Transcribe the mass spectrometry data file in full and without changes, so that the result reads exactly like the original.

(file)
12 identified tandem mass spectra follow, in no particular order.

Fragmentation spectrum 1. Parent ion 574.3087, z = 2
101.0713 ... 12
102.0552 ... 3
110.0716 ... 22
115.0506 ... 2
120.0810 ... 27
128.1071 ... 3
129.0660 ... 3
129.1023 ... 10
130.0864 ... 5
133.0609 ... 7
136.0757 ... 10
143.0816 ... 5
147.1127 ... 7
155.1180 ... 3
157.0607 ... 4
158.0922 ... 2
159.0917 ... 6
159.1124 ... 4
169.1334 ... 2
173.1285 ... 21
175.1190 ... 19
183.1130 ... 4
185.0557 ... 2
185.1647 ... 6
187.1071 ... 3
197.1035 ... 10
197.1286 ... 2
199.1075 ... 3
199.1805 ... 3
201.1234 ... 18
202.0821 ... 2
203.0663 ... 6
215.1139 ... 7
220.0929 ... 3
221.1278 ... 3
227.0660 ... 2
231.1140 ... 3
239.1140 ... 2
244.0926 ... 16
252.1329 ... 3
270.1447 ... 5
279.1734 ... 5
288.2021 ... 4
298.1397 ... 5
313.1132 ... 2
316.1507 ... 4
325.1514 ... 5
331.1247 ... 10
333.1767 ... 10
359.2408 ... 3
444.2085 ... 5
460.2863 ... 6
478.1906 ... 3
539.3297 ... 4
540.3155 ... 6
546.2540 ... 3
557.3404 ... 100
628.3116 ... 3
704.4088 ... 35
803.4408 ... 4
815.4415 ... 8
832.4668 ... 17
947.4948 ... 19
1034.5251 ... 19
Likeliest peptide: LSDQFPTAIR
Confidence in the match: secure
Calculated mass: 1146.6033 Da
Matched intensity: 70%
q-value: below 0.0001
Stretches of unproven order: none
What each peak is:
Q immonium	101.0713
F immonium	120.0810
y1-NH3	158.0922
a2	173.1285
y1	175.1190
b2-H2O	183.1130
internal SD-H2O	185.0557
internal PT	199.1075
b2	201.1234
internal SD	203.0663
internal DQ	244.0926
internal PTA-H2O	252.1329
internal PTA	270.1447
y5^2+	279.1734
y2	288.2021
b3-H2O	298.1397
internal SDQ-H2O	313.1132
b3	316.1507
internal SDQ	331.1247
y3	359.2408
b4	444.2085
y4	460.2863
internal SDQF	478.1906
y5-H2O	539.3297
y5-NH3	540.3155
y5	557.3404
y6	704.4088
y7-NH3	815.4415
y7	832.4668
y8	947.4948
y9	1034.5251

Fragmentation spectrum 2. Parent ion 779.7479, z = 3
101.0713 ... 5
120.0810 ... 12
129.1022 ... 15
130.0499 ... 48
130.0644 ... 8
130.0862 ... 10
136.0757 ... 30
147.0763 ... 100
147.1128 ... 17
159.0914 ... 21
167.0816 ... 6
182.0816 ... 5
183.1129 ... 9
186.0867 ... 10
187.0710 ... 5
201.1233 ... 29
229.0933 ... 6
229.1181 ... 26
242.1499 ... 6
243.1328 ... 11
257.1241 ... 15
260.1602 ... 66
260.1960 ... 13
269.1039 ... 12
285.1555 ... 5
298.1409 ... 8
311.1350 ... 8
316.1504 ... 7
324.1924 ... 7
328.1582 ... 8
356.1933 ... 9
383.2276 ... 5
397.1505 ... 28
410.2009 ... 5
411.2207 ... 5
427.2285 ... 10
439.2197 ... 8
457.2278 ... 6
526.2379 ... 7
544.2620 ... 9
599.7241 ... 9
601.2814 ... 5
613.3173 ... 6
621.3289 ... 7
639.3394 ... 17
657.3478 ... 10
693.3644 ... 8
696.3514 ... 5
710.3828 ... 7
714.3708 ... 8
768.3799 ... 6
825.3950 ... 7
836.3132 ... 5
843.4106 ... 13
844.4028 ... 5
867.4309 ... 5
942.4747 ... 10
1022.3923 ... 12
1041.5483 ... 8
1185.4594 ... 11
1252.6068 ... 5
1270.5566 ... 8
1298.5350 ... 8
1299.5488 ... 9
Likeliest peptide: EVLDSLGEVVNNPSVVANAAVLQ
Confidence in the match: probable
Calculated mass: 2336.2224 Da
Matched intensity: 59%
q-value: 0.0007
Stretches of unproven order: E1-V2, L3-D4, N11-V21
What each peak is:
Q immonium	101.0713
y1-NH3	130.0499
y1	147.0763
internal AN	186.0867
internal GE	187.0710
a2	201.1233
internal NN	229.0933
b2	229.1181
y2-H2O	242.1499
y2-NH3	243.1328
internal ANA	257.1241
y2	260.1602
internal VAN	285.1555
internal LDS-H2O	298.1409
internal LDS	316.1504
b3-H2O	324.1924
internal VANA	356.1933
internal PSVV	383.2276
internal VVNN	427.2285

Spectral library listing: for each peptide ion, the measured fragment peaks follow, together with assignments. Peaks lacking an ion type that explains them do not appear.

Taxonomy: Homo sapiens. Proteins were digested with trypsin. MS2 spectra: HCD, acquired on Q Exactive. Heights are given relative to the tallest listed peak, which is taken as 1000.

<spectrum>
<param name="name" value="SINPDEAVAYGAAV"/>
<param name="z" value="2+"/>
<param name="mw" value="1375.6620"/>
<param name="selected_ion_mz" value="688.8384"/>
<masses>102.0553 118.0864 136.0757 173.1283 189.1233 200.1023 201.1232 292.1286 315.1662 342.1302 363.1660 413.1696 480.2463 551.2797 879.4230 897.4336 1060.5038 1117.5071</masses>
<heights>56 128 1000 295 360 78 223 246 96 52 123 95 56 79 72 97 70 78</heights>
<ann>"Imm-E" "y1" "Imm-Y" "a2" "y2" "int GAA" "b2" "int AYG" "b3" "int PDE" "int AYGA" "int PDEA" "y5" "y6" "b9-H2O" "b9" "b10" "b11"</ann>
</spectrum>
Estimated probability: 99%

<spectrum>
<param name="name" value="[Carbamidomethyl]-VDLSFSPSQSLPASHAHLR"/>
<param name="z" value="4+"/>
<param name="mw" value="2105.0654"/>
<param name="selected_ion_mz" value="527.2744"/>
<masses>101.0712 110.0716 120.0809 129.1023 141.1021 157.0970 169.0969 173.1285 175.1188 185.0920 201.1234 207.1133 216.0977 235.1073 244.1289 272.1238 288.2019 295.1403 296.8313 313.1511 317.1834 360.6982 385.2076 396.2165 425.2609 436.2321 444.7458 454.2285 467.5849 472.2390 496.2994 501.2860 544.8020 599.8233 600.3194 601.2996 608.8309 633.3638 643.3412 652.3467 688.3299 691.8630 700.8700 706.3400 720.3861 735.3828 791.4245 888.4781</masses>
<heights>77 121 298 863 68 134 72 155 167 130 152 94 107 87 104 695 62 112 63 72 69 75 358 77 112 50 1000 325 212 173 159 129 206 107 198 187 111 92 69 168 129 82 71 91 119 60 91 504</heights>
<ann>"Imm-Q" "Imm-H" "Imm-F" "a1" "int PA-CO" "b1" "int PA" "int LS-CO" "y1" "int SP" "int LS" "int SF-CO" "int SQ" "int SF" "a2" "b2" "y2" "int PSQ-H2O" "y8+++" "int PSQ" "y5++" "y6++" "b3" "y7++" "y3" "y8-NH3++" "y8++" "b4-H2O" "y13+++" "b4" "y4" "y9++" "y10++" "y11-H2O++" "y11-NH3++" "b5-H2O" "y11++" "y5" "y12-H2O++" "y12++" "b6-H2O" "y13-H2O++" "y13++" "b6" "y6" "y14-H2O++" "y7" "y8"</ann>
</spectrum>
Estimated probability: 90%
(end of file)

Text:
12 identified tandem mass spectra follow, in no particular order.

Fragmentation spectrum 1. Parent ion 574.3087, z = 2
101.0713 ... 12
102.0552 ... 3
110.0716 ... 22
115.0506 ... 2
120.0810 ... 27
128.1071 ... 3
129.0660 ... 3
129.1023 ... 10
130.0864 ... 5
133.0609 ... 7
136.0757 ... 10
143.0816 ... 5
147.1127 ... 7
155.1180 ... 3
157.0607 ... 4
158.0922 ... 2
159.0917 ... 6
159.1124 ... 4
169.1334 ... 2
173.1285 ... 21
175.1190 ... 19
183.1130 ... 4
185.0557 ... 2
185.1647 ... 6
187.1071 ... 3
197.1035 ... 10
197.1286 ... 2
199.1075 ... 3
199.1805 ... 3
201.1234 ... 18
202.0821 ... 2
203.0663 ... 6
215.1139 ... 7
220.0929 ... 3
221.1278 ... 3
227.0660 ... 2
231.1140 ... 3
239.1140 ... 2
244.0926 ... 16
252.1329 ... 3
270.1447 ... 5
279.1734 ... 5
288.2021 ... 4
298.1397 ... 5
313.1132 ... 2
316.1507 ... 4
325.1514 ... 5
331.1247 ... 10
333.1767 ... 10
359.2408 ... 3
444.2085 ... 5
460.2863 ... 6
478.1906 ... 3
539.3297 ... 4
540.3155 ... 6
546.2540 ... 3
557.3404 ... 100
628.3116 ... 3
704.4088 ... 35
803.4408 ... 4
815.4415 ... 8
832.4668 ... 17
947.4948 ... 19
1034.5251 ... 19
Likeliest peptide: LSDQFPTAIR
Confidence in the match: secure
Calculated mass: 1146.6033 Da
Matched intensity: 70%
q-value: below 0.0001
Stretches of unproven order: none
What each peak is:
Q immonium	101.0713
F immonium	120.0810
y1-NH3	158.0922
a2	173.1285
y1	175.1190
b2-H2O	183.1130
internal SD-H2O	185.0557
internal PT	199.1075
b2	201.1234
internal SD	203.0663
internal DQ	244.0926
internal PTA-H2O	252.1329
internal PTA	270.1447
y5^2+	279.1734
y2	288.2021
b3-H2O	298.1397
internal SDQ-H2O	313.1132
b3	316.1507
internal SDQ	331.1247
y3	359.2408
b4	444.2085
y4	460.2863
internal SDQF	478.1906
y5-H2O	539.3297
y5-NH3	540.3155
y5	557.3404
y6	704.4088
y7-NH3	815.4415
y7	832.4668
y8	947.4948
y9	1034.5251

Fragmentation spectrum 2. Parent ion 779.7479, z = 3
101.0713 ... 5
120.0810 ... 12
129.1022 ... 15
130.0499 ... 48
130.0644 ... 8
130.0862 ... 10
136.0757 ... 30
147.0763 ... 100
147.1128 ... 17
159.0914 ... 21
167.0816 ... 6
182.0816 ... 5
183.1129 ... 9
186.0867 ... 10
187.0710 ... 5
201.1233 ... 29
229.0933 ... 6
229.1181 ... 26
242.1499 ... 6
243.1328 ... 11
257.1241 ... 15
260.1602 ... 66
260.1960 ... 13
269.1039 ... 12
285.1555 ... 5
298.1409 ... 8
311.1350 ... 8
316.1504 ... 7
324.1924 ... 7
328.1582 ... 8
356.1933 ... 9
383.2276 ... 5
397.1505 ... 28
410.2009 ... 5
411.2207 ... 5
427.2285 ... 10
439.2197 ... 8
457.2278 ... 6
526.2379 ... 7
544.2620 ... 9
599.7241 ... 9
601.2814 ... 5
613.3173 ... 6
621.3289 ... 7
639.3394 ... 17
657.3478 ... 10
693.3644 ... 8
696.3514 ... 5
710.3828 ... 7
714.3708 ... 8
768.3799 ... 6
825.3950 ... 7
836.3132 ... 5
843.4106 ... 13
844.4028 ... 5
867.4309 ... 5
942.4747 ... 10
1022.3923 ... 12
1041.5483 ... 8
1185.4594 ... 11
1252.6068 ... 5
1270.5566 ... 8
1298.5350 ... 8
1299.5488 ... 9
Likeliest peptide: EVLDSLGEVVNNPSVVANAAVLQ
Confidence in the match: probable
Calculated mass: 2336.2224 Da
Matched intensity: 59%
q-value: 0.0007
Stretches of unproven order: E1-V2, L3-D4, N11-V21
What each peak is:
Q immonium	101.0713
y1-NH3	130.0499
y1	147.0763
internal AN	186.0867
internal GE	187.0710
a2	201.1233
internal NN	229.0933
b2	229.1181
y2-H2O	242.1499
y2-NH3	243.1328
internal ANA	257.1241
y2	260.1602
internal VAN	285.1555
internal LDS-H2O	298.1409
internal LDS	316.1504
b3-H2O	324.1924
internal VANA	356.1933
internal PSVV	383.2276
internal VVNN	427.2285

Spectral library listing: for each peptide ion, the measured fragment peaks follow, together with assignments. Peaks lacking an ion type that explains them do not appear.

Taxonomy: Homo sapiens. Proteins were digested with trypsin. MS2 spectra: HCD, acquired on Q Exactive. Heights are given relative to the tallest listed peak, which is taken as 1000.

<spectrum>
<param name="name" value="SINPDEAVAYGAAV"/>
<param name="z" value="2+"/>
<param name="mw" value="1375.6620"/>
<param name="selected_ion_mz" value="688.8384"/>
<masses>102.0553 118.0864 136.0757 173.1283 189.1233 200.1023 201.1232 292.1286 315.1662 342.1302 363.1660 413.1696 480.2463 551.2797 879.4230 897.4336 1060.5038 1117.5071</masses>
<heights>56 128 1000 295 360 78 223 246 96 52 123 95 56 79 72 97 70 78</heights>
<ann>"Imm-E" "y1" "Imm-Y" "a2" "y2" "int GAA" "b2" "int AYG" "b3" "int PDE" "int AYGA" "int PDEA" "y5" "y6" "b9-H2O" "b9" "b10" "b11"</ann>
</spectrum>
Estimated probability: 99%

<spectrum>
<param name="name" value="[Carbamidomethyl]-VDLSFSPSQSLPASHAHLR"/>
<param name="z" value="4+"/>
<param name="mw" value="2105.0654"/>
<param name="selected_ion_mz" value="527.2744"/>
<masses>101.0712 110.0716 120.0809 129.1023 141.1021 157.0970 169.0969 173.1285 175.1188 185.0920 201.1234 207.1133 216.0977 235.1073 244.1289 272.1238 288.2019 295.1403 296.8313 313.1511 317.1834 360.6982 385.2076 396.2165 425.2609 436.2321 444.7458 454.2285 467.5849 472.2390 496.2994 501.2860 544.8020 599.8233 600.3194 601.2996 608.8309 633.3638 643.3412 652.3467 688.3299 691.8630 700.8700 706.3400 720.3861 735.3828 791.4245 888.4781</masses>
<heights>77 121 298 863 68 134 72 155 167 130 152 94 107 87 104 695 62 112 63 72 69 75 358 77 112 50 1000 325 212 173 159 129 206 107 198 187 111 92 69 168 129 82 71 91 119 60 91 504</heights>
<ann>"Imm-Q" "Imm-H" "Imm-F" "a1" "int PA-CO" "b1" "int PA" "int LS-CO" "y1" "int SP" "int LS" "int SF-CO" "int SQ" "int SF" "a2" "b2" "y2" "int PSQ-H2O" "y8+++" "int PSQ" "y5++" "y6++" "b3" "y7++" "y3" "y8-NH3++" "y8++" "b4-H2O" "y13+++" "b4" "y4" "y9++" "y10++" "y11-H2O++" "y11-NH3++" "b5-H2O" "y11++" "y5" "y12-H2O++" "y12++" "b6-H2O" "y13-H2O++" "y13++" "b6" "y6" "y14-H2O++" "y7" "y8"</ann>
</spectrum>
Estimated probability: 90%